6. Propylene Glycol
Used as a surfactant, propylene glycol is a known skin, eye, and lung irritant. Other concerns include non-reproductive organ system toxicity
7. Diethanolamine (DEA)
Diethanolamine a known hormone disrupter that is used in many foaming products such as toothpaste. In some cases, it may react with other ingredients and form a potential carcinogen. Diethanolamine is no. 10 on the Environmental Working Group (EWG) cosmetics database (the most toxic score). Primarily, it’s due to the high concerns of organ system toxicity, contamination concerns, irritation, and cancer risk.
Plastic microbeads are used in toothpaste. A couple of concerns include microbead getting trapped under the gums, potentially causing gum disease. Another concern is that these microbeads are disposed and will find its way to the environment. In the sea, marine life could ingest the microbeads, and in turn find its way into the human body. It’s hard to imagine how some companies could market their products as natural toothpaste when they use plastic that causes harm to the environment directly, and later to humans indirectly.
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The Best Organic Toothpaste for Children
Redmond Earthpaste Toothpaste
- Simple natural ingredients
- No glycerine
- No fluoride
- No SLS or other foaming agents
- Only five ingredients
An excerpt from the company website: “What we left out of Earthpaste is just as important as what we put in. Earthpaste’s ingredients are all natural and from the Earth. No glycerin, no fluoride, no foaming agents, no artificial coloring. Earthpaste is simple: water, Redmond Clay, Real Salt, Xylitol, and essential oils.”
The food grade Redmond Clay is a polishing cleanser with high pH to help counteract acidic levels in the mouth where cavities are formed. Purified water naturally hydrates the clay into a creamy paste. The Xylitol from non-GMO birch and corn not only tastes good but also promotes healthier teeth. It does so by maintaining neutral pH in the mouth and preventing bacteria from sticking to the teeth. Earthpaste has unsweetened spearmint flavor that does not have Xylitol.
Redmond Earthpaste toothpaste uses different essential oils in various flavors. Each comes with its own benefits. These includes wintergreen, tea tree oil, menthol, lemon, lemon verbena, tangerine, lime, peppermint, spearmint, and cinnamon.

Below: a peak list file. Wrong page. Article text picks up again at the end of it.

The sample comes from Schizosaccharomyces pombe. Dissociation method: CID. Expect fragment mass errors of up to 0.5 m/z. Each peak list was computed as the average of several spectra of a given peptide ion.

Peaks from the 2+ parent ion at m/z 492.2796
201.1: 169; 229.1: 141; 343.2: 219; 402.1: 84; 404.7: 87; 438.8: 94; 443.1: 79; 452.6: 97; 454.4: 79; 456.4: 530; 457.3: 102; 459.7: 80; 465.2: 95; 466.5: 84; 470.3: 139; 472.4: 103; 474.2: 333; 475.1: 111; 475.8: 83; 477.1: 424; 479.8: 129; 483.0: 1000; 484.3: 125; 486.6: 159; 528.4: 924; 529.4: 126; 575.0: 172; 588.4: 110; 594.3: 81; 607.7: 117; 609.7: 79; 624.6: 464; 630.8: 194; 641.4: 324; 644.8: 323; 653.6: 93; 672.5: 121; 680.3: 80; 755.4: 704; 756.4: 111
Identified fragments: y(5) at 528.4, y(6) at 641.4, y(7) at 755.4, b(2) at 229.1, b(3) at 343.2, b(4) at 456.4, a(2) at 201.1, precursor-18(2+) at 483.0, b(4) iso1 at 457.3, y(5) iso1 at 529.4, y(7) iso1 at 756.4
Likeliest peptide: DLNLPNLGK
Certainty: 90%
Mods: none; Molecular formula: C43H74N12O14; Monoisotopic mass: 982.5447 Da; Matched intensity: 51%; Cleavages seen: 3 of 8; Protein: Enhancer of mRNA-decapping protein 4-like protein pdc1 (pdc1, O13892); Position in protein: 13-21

What About the Other Best Natural Toothpaste?
Weleda Children’s Tooth Gel
- Natural protection for children’s baby teeth
- Gently cleanses with natural silica
- Biodynamic calendula soothes teeth and gums
- Kid-friendly flavor with real spearmint and organic fennel
An excerpt from the company website: “This toothpaste is specially formulated for children to help clean and maintain the health of baby teeth and keep the flora of the mouth in natural balance. Silica gently cleanses newly forming teeth to help avoid the build-up of plaque through regular brushing. This toothpaste containing calendula flower extract helps keep the gums in good condition.”
Weleda is a brand that has a reputation for safe products. But in the case of the Children’s Tooth Gel, it does contain glycerin. Whether glycerin may pose a concern on re-mineralization of teeth, the fact is that there is no concrete proof. It is due to the lack of studies that confuses people on what is truly a natural organic toothpaste.
It started with much more products than the above two listed. When we sought out to find the best organic toothpaste in the market for babies and toddlers, we found a bunch of sneaky ones.
And so, it comes down to safety. How safe are the products natural toothpaste?
To say that one product exists that is absolutely 100% safe is to be irresponsible. In reality, as with any other products, the best is to find what ‘seems’ to be the least evil and use. But in doing so, always be vigilant and watch for signs that may suggest there is a problem.
Why do we have the conclusion that no products are completely safe?
Take for instance our pick for the best organic toothpaste, Earthpaste. We could not find information on the packaging used. The packaging is as important as the content itself.
One thing to consider is that after some time, how do the materials from the packaging interacts with the toothpaste on molecular levels? Another is that without preservatives, how do parents ensure that there would be no contamination from the brush and the rest of the toothpaste?
As for other that claim to be the best natural toothpaste brands for kids, we had a hard time finding a list of ingredients they used on their own websites. If there is one thing we are sure if, it’s that if there is something to hide, then hide it. Hence, we place lower trust ratings on companies that do not publish labels.
There are other companies which publish their labels, including the big brand names that have spent billions of dollars on advertising to make sure we recognize their brands. But when checking their labels, some of them use two or even three ingredients that are included in our list of potentially toxic chemicals in toothpaste
Clearly, many brands are excluded from this list. But that is not to say that there are no other good brands or products out there. If you know of others that deserve to be included in the best organic toothpaste for children, then please let us know by commenting.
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January 20, 2017